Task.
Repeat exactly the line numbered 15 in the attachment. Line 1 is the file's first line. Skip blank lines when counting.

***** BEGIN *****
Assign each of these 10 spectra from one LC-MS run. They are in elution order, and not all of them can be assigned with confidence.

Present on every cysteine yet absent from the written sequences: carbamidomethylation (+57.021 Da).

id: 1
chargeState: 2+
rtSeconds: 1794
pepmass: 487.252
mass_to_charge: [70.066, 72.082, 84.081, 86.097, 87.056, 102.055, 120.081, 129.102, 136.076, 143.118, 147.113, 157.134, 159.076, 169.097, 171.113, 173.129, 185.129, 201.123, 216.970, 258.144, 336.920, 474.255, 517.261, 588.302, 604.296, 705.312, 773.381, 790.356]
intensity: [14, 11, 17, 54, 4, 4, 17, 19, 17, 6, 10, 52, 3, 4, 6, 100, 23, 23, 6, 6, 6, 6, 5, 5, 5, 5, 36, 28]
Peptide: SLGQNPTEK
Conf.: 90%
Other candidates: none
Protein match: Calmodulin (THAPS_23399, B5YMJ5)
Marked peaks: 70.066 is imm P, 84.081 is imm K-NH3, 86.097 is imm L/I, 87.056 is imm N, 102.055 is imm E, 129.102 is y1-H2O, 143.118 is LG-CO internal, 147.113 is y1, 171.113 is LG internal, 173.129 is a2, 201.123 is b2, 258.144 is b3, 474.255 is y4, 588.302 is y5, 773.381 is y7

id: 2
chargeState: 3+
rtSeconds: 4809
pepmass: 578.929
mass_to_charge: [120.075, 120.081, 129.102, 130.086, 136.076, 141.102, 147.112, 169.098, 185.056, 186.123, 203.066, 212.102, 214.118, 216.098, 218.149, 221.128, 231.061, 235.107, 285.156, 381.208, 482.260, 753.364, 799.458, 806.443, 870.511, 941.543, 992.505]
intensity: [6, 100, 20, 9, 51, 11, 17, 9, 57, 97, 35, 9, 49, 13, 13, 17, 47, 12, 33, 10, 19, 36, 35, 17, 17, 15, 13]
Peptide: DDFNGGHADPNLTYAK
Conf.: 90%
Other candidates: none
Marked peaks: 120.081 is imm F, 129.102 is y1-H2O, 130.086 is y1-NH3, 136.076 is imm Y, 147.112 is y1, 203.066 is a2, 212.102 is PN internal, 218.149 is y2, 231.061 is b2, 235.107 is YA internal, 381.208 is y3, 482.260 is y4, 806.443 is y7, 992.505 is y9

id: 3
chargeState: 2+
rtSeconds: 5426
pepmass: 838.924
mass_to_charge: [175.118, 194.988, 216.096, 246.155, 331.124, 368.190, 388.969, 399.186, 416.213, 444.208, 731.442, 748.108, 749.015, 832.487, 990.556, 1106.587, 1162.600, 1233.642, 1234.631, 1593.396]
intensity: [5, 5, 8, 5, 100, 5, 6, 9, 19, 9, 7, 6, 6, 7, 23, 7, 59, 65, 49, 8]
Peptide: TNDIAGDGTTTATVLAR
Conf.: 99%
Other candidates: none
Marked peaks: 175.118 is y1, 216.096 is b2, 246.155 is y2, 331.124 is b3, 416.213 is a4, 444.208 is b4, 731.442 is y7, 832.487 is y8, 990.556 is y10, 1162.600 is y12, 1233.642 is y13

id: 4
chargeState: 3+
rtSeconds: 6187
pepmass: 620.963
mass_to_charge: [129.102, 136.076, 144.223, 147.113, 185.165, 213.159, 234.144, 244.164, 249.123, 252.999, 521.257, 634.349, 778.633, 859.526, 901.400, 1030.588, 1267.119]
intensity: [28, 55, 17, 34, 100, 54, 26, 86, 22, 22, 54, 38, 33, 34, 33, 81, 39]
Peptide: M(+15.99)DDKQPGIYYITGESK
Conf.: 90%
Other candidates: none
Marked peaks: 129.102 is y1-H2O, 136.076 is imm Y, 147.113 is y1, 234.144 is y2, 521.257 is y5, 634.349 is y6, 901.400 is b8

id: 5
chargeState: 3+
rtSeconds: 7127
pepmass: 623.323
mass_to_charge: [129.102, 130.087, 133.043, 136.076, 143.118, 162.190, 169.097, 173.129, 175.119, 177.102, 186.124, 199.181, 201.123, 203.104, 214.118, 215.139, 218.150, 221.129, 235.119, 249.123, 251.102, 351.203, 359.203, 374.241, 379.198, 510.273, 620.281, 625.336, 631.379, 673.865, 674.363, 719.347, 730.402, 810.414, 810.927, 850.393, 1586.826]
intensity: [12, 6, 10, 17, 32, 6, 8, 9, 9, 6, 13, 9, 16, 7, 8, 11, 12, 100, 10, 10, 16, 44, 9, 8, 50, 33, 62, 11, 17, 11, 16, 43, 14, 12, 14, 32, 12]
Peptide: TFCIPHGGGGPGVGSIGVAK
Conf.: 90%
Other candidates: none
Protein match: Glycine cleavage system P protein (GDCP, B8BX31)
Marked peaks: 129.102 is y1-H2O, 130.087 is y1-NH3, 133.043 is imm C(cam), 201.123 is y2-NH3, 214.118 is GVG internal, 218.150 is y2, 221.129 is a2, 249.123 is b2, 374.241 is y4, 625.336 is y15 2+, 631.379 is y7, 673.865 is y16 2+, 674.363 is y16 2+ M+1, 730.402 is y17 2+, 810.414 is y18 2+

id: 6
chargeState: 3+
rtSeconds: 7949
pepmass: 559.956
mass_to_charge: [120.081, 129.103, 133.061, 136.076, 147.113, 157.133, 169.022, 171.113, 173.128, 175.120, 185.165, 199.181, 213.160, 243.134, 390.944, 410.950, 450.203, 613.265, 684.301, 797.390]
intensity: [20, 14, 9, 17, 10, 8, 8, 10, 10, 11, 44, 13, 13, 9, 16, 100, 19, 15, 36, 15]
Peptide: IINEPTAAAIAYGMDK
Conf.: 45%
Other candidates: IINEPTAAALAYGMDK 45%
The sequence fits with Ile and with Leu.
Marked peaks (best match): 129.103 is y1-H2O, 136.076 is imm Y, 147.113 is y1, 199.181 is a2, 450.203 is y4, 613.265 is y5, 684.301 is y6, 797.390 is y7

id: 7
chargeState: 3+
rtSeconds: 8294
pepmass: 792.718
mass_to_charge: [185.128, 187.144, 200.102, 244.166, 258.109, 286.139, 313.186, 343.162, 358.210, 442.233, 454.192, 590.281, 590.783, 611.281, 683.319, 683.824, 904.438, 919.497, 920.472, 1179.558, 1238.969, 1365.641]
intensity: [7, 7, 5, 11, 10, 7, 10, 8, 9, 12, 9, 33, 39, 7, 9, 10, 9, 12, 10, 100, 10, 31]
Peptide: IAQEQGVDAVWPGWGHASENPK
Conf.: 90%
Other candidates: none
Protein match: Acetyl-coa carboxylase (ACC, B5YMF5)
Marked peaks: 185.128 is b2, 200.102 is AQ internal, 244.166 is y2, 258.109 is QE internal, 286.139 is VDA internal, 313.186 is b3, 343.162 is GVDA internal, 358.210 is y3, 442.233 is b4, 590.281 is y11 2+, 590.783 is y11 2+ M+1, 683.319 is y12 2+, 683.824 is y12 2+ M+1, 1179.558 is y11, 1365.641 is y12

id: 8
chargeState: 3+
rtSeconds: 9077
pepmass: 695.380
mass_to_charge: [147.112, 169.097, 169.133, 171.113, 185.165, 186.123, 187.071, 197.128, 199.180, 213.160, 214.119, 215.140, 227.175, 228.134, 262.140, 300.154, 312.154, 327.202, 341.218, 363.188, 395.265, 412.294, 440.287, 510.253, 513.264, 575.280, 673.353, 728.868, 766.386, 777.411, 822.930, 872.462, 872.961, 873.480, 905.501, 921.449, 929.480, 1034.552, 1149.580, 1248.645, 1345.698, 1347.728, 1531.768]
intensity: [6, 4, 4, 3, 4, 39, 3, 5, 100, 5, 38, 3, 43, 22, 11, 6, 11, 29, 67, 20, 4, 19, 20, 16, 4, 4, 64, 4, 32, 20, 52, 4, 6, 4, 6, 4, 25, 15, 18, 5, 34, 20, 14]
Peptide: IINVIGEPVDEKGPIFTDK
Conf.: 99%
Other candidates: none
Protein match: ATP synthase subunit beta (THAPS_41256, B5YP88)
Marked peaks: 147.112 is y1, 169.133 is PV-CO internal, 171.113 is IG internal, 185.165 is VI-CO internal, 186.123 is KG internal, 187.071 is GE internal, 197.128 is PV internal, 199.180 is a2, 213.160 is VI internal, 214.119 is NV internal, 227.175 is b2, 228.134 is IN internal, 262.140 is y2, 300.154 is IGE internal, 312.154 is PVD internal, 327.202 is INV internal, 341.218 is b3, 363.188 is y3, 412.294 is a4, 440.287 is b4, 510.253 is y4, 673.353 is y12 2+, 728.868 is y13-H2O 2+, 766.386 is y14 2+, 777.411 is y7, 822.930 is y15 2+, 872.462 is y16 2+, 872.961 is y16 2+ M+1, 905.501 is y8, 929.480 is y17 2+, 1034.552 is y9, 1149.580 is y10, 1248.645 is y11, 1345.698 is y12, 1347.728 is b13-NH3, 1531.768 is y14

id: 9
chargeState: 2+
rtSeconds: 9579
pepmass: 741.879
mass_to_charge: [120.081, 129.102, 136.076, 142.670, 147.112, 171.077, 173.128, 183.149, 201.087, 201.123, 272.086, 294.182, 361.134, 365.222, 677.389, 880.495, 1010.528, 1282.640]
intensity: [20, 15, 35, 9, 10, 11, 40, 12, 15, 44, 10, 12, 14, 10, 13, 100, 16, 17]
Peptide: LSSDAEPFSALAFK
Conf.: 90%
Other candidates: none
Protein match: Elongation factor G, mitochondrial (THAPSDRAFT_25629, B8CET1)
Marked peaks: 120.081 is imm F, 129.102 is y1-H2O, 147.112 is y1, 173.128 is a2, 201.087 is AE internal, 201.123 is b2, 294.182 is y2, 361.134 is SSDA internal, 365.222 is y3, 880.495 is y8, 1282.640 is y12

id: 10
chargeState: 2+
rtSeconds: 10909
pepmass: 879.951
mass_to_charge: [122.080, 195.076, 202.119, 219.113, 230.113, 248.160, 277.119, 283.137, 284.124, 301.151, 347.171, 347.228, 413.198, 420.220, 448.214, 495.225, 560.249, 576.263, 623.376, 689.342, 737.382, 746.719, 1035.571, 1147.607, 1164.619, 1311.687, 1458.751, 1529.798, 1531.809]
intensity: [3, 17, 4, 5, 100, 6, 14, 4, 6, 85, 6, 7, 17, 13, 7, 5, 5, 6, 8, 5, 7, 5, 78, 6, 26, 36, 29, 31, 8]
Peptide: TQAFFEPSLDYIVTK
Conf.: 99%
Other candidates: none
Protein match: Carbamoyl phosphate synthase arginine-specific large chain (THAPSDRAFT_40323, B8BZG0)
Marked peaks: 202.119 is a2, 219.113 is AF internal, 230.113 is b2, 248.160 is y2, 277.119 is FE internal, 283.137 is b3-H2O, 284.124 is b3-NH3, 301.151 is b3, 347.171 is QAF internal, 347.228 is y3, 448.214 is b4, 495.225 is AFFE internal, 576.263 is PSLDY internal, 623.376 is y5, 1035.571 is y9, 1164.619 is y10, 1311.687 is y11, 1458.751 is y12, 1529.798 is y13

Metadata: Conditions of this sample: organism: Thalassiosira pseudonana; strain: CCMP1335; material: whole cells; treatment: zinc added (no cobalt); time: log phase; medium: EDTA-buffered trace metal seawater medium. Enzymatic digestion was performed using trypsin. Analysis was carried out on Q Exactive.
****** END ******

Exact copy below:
chargeState: 3+